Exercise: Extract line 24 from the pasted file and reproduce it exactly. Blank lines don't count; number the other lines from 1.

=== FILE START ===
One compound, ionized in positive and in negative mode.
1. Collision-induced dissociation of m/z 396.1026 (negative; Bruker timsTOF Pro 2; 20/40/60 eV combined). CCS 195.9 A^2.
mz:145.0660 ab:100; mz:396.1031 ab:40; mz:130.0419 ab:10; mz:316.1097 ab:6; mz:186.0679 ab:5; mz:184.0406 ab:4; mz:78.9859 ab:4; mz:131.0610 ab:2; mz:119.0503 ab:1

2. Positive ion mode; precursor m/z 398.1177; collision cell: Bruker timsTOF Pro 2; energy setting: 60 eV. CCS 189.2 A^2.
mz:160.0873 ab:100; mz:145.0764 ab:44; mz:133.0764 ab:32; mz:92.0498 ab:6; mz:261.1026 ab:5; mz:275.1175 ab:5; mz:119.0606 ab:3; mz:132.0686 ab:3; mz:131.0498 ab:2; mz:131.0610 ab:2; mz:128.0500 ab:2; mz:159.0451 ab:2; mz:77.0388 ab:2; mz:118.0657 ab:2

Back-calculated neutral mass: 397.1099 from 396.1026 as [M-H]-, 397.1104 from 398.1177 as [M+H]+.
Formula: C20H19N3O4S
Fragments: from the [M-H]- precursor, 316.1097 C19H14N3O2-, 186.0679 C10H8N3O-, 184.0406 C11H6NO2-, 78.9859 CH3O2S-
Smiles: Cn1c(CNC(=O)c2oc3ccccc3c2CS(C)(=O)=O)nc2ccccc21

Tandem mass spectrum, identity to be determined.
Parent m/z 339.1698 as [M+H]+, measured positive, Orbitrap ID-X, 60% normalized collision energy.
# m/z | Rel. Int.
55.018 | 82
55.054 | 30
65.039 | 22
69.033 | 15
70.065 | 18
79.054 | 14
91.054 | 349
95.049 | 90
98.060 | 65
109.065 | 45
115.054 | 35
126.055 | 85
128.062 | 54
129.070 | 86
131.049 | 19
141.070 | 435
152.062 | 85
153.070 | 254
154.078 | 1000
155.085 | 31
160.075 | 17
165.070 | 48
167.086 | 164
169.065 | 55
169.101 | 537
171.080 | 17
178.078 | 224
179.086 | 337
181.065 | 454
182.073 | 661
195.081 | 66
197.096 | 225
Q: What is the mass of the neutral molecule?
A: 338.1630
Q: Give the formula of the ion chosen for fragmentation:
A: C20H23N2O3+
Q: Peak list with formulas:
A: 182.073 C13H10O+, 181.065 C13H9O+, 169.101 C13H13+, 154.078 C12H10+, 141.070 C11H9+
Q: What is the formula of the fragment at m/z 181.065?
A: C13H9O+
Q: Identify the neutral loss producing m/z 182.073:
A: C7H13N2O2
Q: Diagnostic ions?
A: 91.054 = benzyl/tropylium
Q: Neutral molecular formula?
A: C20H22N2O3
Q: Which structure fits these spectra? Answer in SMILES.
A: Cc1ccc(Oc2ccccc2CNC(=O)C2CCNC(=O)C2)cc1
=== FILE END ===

126.055 | 85